Editorial

The Challenges Facing Neuroscience
The Challenges Facing Neuroscience
Neuroscience is intellectually the broadest and most taxing field in life sciences, and technologically it is the most challenging.

About Us

Meet This Issue's Contributors
Meet This Issue's Contributors
, scientist at the Smith-Kettlewell Eye Research Institute in San Francisco.

Letter

Open access business models
Open access business models
Re: "Will open access work?"1 It is quite untrue to suggest that our report is biased because its funders all have an interest in the existing subscription/license journal publishing model. We deliberately engaged an impartial consultancy to carry out the work in order that the study should be entirely objective – we are perfectly willing to make the anonymized data freely available for others to analyze. And all three organizations have a strong interest in the Open Access model. The Asso
Animal rights extremism revisited
Animal rights extremism revisited
in the September 12, 2005 issue addressed the issue of animal rights terrorism.

Opinion

What's Wrong With Single Hypotheses
What's Wrong With Single Hypotheses
The classic description of the scientific method begins with devising a hypothesis.

Notebook

Get thee to a gene-ery
Get thee to a gene-ery
Sister Mary Jane Paolella blames herself.
Seeing sharks from space
Seeing sharks from space
There's always been an air of mystery around whale sharks.
Bipartisan bacteria
Bipartisan bacteria
No doubt plenty of nasty things have been said about food poisoning bacteria over the centuries, but one thing they've never been accused of is political bias.

Research

Neural Oscillations ...Still Make Waves
Neural Oscillations ...Still Make Waves
When an oscilloscope's audio monitor starts to screech rhythmically in a neurophysiology lab, its waves hint at one of the most puzzling patterns in biology.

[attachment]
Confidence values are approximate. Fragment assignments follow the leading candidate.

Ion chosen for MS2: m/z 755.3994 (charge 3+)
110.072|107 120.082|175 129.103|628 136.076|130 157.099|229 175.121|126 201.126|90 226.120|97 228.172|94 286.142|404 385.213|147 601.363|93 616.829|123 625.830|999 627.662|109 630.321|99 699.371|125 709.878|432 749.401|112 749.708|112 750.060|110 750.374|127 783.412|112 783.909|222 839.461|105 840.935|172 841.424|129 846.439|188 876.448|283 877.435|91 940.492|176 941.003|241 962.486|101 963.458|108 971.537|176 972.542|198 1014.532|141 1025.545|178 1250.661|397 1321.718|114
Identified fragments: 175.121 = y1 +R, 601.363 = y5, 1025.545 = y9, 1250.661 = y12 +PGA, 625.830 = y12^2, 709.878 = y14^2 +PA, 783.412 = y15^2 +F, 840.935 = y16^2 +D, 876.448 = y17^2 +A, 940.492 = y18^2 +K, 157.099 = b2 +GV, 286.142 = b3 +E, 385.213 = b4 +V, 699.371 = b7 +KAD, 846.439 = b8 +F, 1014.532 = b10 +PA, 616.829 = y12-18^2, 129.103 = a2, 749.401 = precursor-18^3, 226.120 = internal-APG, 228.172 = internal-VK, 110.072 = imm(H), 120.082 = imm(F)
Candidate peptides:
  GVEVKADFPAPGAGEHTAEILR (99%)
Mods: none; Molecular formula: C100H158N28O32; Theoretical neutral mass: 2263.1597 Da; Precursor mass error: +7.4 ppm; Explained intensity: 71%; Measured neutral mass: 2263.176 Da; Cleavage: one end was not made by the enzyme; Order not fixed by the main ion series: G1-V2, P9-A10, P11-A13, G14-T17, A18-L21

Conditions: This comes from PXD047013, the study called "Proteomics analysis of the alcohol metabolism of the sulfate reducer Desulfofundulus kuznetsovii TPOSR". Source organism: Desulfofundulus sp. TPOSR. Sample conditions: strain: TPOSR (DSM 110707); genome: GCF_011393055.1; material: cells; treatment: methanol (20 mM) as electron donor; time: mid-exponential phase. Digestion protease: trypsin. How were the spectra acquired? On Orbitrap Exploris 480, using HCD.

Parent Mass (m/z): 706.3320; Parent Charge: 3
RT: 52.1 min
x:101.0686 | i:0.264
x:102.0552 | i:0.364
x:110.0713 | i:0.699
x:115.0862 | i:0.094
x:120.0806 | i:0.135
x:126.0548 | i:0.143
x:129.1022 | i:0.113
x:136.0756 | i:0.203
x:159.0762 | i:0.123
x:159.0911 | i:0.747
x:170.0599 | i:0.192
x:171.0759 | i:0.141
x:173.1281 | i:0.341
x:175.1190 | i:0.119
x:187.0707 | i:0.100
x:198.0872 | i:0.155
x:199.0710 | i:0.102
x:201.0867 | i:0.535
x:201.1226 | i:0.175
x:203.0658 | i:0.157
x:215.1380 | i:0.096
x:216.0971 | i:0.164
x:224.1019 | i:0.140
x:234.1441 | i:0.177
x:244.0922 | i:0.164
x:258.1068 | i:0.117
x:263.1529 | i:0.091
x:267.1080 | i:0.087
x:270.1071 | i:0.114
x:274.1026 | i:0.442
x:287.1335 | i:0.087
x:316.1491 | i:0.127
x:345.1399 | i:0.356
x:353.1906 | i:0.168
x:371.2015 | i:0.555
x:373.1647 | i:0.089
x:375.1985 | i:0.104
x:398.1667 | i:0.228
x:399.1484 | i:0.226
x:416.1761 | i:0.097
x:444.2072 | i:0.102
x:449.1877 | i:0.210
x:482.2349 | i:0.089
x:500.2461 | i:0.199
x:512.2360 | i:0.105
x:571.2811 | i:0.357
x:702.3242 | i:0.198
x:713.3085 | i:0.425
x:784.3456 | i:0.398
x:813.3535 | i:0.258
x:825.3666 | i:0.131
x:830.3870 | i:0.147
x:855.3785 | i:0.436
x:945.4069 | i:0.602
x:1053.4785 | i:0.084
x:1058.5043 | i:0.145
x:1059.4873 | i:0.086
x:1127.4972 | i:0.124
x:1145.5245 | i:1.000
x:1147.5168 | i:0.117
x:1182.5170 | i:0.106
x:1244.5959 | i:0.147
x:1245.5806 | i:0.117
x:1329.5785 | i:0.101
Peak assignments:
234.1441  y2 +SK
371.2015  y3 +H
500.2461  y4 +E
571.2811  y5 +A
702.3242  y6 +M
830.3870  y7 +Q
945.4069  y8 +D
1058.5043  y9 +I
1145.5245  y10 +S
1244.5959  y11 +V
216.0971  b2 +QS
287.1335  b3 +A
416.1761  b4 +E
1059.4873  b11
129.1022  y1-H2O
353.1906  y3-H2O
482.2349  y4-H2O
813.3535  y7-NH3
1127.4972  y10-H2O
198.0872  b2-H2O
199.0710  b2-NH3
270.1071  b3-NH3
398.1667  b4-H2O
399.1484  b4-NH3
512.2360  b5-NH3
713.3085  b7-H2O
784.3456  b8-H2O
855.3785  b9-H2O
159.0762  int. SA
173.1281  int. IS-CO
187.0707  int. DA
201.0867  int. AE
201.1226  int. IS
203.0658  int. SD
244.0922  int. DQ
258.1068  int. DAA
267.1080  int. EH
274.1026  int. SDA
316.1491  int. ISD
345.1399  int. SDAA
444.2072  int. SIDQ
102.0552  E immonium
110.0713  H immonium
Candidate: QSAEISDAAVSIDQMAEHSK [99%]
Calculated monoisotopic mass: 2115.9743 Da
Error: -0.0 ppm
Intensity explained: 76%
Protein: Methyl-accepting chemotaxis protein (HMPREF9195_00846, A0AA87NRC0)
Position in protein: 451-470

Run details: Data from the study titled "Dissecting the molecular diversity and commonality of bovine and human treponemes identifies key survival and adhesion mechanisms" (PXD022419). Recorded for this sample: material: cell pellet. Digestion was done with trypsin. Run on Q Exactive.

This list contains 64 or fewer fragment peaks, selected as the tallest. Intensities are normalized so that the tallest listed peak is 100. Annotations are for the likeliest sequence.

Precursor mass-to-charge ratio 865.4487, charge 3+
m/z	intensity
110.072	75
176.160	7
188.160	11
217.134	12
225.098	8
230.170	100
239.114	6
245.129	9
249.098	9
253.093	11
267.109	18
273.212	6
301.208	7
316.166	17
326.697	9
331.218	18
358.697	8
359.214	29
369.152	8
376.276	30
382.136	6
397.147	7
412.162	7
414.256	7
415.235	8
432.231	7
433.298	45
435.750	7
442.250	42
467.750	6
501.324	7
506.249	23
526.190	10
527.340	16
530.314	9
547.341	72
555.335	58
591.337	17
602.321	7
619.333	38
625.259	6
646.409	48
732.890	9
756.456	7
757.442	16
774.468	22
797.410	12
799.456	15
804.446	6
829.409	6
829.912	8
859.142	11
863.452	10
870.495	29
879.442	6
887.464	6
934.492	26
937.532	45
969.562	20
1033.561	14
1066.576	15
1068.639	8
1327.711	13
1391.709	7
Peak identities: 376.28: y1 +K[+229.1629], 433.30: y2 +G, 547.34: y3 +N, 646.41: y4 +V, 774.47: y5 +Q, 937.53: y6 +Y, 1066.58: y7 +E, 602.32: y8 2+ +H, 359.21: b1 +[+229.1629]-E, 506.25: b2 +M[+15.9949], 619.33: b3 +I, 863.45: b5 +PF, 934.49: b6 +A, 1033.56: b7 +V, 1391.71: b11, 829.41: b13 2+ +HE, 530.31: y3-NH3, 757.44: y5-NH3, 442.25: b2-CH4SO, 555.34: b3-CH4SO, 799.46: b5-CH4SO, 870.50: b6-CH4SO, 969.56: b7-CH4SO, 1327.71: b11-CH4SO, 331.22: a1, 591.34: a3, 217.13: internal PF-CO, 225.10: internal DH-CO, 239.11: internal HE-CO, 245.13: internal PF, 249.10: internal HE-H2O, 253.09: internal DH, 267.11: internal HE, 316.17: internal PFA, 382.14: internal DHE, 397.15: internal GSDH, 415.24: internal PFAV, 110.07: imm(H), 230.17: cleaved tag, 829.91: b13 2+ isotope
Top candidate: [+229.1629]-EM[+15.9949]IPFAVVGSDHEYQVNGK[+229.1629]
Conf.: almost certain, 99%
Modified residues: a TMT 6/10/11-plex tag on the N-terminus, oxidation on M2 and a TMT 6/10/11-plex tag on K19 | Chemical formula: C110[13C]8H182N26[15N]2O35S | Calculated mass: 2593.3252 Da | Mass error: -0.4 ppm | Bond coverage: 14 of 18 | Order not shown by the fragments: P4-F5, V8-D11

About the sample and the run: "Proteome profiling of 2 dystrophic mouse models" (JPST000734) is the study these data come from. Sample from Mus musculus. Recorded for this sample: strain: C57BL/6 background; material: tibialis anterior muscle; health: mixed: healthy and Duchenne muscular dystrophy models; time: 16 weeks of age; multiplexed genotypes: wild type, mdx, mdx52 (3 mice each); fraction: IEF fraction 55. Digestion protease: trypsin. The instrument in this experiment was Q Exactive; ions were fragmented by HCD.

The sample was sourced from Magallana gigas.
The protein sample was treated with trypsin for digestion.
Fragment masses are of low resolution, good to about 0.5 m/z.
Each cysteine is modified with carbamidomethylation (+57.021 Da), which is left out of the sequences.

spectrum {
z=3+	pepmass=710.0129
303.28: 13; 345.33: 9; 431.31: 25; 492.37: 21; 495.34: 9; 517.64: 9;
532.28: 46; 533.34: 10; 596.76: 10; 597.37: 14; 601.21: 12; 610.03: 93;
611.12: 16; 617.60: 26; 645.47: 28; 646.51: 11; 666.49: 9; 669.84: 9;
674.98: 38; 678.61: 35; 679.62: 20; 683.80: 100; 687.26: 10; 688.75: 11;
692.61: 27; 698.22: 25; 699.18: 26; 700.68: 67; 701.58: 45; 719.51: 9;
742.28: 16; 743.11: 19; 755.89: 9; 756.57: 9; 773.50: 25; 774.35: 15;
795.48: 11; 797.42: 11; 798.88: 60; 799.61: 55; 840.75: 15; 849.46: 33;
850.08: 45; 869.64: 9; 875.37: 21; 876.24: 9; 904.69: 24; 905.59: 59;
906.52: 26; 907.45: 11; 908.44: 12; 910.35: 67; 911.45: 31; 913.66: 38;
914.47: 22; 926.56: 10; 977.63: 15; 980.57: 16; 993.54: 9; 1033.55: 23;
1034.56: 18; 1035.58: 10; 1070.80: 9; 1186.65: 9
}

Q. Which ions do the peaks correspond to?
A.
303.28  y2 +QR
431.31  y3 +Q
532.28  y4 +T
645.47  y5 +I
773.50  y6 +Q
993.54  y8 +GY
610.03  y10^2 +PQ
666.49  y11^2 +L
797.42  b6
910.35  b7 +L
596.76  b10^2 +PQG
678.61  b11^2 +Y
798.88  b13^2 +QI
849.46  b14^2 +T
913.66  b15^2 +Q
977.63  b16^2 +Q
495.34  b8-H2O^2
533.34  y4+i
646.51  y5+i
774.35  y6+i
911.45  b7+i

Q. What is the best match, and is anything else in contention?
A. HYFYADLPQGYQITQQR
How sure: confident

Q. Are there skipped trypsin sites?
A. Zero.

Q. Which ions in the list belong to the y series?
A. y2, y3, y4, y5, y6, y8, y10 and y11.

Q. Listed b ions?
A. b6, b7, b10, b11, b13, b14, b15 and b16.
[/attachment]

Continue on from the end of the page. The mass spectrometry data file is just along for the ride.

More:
The Autism Genetics Quandary
The Autism Genetics Quandary
Although arguments remain over whether autism is genuinely on the rise to the astonishing degree reported in places like California, there is general agreement among scientists that the condition has a genetic basis.

Vision

How Do We Look?
How Do We Look?
Since long before the word neuroscience was coined, the community has devoted substantial resources to studying the visual system, and for good reason.
Minding the Drug Development Gap
Minding the Drug Development Gap
Twenty-five years after the enactment of the Bayh-Dole Act, scientists and administrators in academia who are interested in moving bench discoveries to the clinic are learning what travelers in London's subway system already know: It's important to "mind the gap."

Hot Paper

Another Chapter in Going from Blood to Brain
Another Chapter in Going from Blood to Brain
While politicos continue to debate the ethics of expanding research on embryonic stem cells, the scientific debate persists as to whether adult stem cells are multipotent, or if they even need to be in order to be therapeutically relevant.

Briefs

Cannabinoids boost neurogenesis?
Cannabinoids boost neurogenesis?
Dope may help the growth of new brain cells.